My earlier post outlined the varieties of semi-subjective reasons that can be derived by presupposing objective reasons. But I must now address the prior question: what are objective reasons? What sorts of facts "count in favour" of performing one action rather than another?
Now, I don't think it makes any sense to claim that "oughts" or "reasons" are real free-floating entities that exist apart from the natural world. So I want to instead understand them as some sort of formalist construction in relation to a framework of natural components. For example, we might stipulate a formal system called "morality" which is concerned with human well-being, or another called "prudence" which is concerned with self-interest. But there's nothing metaphysically special about these particular frameworks - we might just as well construct an arbitrary system "bluedence" that aimed to maximize the amount of the colour blue in the world.
Now, it's easy to get instrumental normativity out of these frameworks. We can say you "prudentially ought to visit the dentist", or you "bluedentially ought to paint your house blue." But as the latter example demonstrates, these framework-relative considerations don't always provide us with reasons to act. The mere fact that I "bluedentially ought" to paint my house blue in no way counts in favour of my doing so. After all, I have no reason to care about the bluedence framework, and hence can reasonably ignore the "demands" of bluedentiality.
We want morality to be different. We want to say that morality is genuinely reason-giving -- moral rightness counts in favour of an action, whether you care about morality or not. But what's the difference? What determines whether a framework is genuinely reason-giving or not? I see four options: non-cognitivism, pragmatism, realism about 'instrinsic values', and rationalism.
Let's start with 'rationalism', by which I mean a substantive, non-instrumental account of rationality. This would allow us to 'transcend' frameworks, and make (objective) judgments between them. I have no idea how this could work, and would really appreciate it if someone could explain this for me. My understanding of rationality is thoroughly instrumental. That is, I see rationality as being inherently relative to some presupposed ends; the job of rationality being to identify what means would best achieve those ends. So it's prudentially rational to visit the dentist, etc., but I can't make any sense of the notion of 'rationality, simpliciter'. I can't see how rationality alone could specify ultimate ends. In fact, that's more or less what this entire problem is about, since rationality might be defined as "acting on reasons", or something along those lines. So this option doesn't seem promising.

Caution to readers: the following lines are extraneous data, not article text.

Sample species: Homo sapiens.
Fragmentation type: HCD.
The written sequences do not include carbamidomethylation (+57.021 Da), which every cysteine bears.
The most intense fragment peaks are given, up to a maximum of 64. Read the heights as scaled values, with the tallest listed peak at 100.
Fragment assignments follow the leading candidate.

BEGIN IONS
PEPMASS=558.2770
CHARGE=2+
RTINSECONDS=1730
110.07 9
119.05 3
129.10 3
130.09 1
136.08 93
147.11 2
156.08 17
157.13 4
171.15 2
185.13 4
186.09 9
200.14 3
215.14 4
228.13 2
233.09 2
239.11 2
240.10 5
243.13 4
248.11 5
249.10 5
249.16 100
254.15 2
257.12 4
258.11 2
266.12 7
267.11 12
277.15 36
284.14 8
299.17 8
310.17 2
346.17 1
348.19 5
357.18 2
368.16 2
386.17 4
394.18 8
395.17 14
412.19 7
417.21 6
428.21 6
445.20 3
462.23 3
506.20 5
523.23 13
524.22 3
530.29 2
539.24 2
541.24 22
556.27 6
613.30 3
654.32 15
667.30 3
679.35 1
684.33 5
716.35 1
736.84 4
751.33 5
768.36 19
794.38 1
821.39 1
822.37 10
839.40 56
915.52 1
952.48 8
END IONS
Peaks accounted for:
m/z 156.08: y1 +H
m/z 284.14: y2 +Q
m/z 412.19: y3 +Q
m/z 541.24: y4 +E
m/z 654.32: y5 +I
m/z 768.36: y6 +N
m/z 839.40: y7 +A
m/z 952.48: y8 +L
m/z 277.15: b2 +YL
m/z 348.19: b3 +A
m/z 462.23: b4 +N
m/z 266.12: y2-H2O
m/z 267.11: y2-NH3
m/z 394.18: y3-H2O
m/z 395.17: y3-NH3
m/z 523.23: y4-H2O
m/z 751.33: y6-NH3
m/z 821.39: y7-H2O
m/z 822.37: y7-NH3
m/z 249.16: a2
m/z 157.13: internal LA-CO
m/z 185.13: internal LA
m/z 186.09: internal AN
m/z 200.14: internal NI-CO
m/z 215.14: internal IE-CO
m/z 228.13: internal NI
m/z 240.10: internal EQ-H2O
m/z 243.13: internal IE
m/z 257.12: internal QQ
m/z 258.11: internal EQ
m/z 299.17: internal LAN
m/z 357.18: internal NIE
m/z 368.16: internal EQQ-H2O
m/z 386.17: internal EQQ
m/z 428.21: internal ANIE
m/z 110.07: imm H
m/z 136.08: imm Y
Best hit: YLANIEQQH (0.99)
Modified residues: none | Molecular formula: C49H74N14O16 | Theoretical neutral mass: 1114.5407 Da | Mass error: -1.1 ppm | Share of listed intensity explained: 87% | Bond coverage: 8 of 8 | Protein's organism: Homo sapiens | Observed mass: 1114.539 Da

'Non-cognitivism' is at the other extreme. On this view, the reason-giving frameworks are those that we personally endorse. So I am bound by prudential and moral reasons, because I happen to care about myself and others, whereas "bluedence" does not provide reasons, as I don't care about it. This is a very neat and easy option, but also unsatisfying in some respects. For example, it denies that the amoralist has any reason to act morally. But perhaps that is just the sad truth. I will explore this option in greater detail in a future post.
Next, consider 'instrinsic value' realism. This presupposes that there are some things in the world that have instrinsic value, e.g. human well-being, or perhaps more objective things such as beauty, knowledge, etc. The claim is then that human well-being (or whatever) has intrinsic value, and thus we have objective reason to promote it. This would validate prudential and moral reasons, since both are concerned with well-being. Though it's not clear that epistemic reasons would survive, since it isn't obvious that truth and knowledge have instrinsic value (quite apart from any subjective desires we may have for them). But this option might do the trick, if we can defend a realist account of instrinsic value. So this answer would push the problem back a step.
Lastly: pragmatism. We might forget about the metaphysical problem and simply recognize that certain frameworks are more conducive to the needs of society. So we might say the amoralist has reason to act morally, because morality is a framework that's useful to society. Or something like that. I'm not sure if this is an answer or an evasion, but never mind.
Are there any other options? Which do you think is best? I'm afraid I might end up having to settle for non-cognitivism...